Thomas spent a few years work­ing in the north­ern Saskatchewan com­mu­nity of Stan­ley Mis­sion, but moved af­ter his wife — who is also a teacher — got a job in her home com­mu­nity of Weyak­win, roughly an hour south of La Ronge. Thomas was later hired as the prin­ci­pal of Weyak­win’s Kiskahikan School in 2001.

He and his wife work along­side a sec­re­tary and ed­u­ca­tional as­sis­tant in the two-class­room school, which has 22 stu­dents this year. His wife teaches kids in kin­der­garten to Grade 5, while Thomas takes the stu­dents in grades 6 to 9. Stu­dents grad­u­at­ing from Kiskahikan have to go to high school in larger com­mu­ni­ties such as La Ronge or Prince Al­bert, where they ei­ther live with rel­a­tives or host fam­i­lies.

Thomas said he loves be­ing in a com­mu­nity where he knows all the chil­dren and can re­mind his stu­dents that he held them as ba­bies.

“I con­sider all of them my grand­chil­dren,” he said.

He was not sur­prised to hear of this year’s teacher shortage and he won­ders if the school shoot­ing in the north­ern com­mu­nity of La Loche in 2016, which left four peo­ple dead and seven in­jured, is a fac­tor.

“Since the La Loche shoot­ing, the idea that maybe they have less se­cu­rity in the north than they would any­where else, I think that has a lot to do with the drop in ap­pli­ca­tions, that there is that stigma at­tached to the north and north­ern com­mu­ni­ties,” he said.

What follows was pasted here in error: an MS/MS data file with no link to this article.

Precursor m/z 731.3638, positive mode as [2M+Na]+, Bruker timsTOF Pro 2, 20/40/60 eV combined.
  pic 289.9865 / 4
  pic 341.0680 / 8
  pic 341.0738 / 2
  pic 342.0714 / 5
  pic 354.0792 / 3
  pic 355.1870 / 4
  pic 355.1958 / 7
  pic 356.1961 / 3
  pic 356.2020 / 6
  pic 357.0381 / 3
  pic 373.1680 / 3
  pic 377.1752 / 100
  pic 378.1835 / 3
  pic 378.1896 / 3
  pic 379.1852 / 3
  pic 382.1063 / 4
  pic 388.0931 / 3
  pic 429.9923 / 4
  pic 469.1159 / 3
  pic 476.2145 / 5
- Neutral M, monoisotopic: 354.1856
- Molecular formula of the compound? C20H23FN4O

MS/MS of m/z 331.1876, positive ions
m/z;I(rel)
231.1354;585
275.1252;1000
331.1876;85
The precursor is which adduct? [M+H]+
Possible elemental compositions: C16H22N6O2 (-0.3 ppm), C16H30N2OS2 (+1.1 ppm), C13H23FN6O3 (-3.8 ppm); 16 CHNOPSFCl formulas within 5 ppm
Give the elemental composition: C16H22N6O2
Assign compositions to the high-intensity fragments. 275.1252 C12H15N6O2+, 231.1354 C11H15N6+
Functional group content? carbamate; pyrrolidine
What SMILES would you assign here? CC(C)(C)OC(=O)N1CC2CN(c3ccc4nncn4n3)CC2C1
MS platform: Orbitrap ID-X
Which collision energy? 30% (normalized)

“If I was a new stu­dent just grad­u­at­ing with my teach­ing de­gree and look­ing for a job, I’d se­ri­ously think about that as an is­sue.”


When Lily McKay Carriere grad­u­ated from the Univer­sity of Regina more than 30 years ago, the first thing she did was ap­ply for a job with the North­ern Lights School Di­vi­sion.

“I wanted to go to a small lit­tle vil­lage, a lit­tle school with a small stu­dent base, be­cause it was some­thing that would be par­al­lel to what I grew up in,” McKay Carriere said.

McKay Carriere, now 60, was born in Cum­ber­land House and moved to Ni­pawin when she was a teenager to live with a host fam­ily and at­tend high school, which wasn’t of­fered in her com­mu­nity at the time.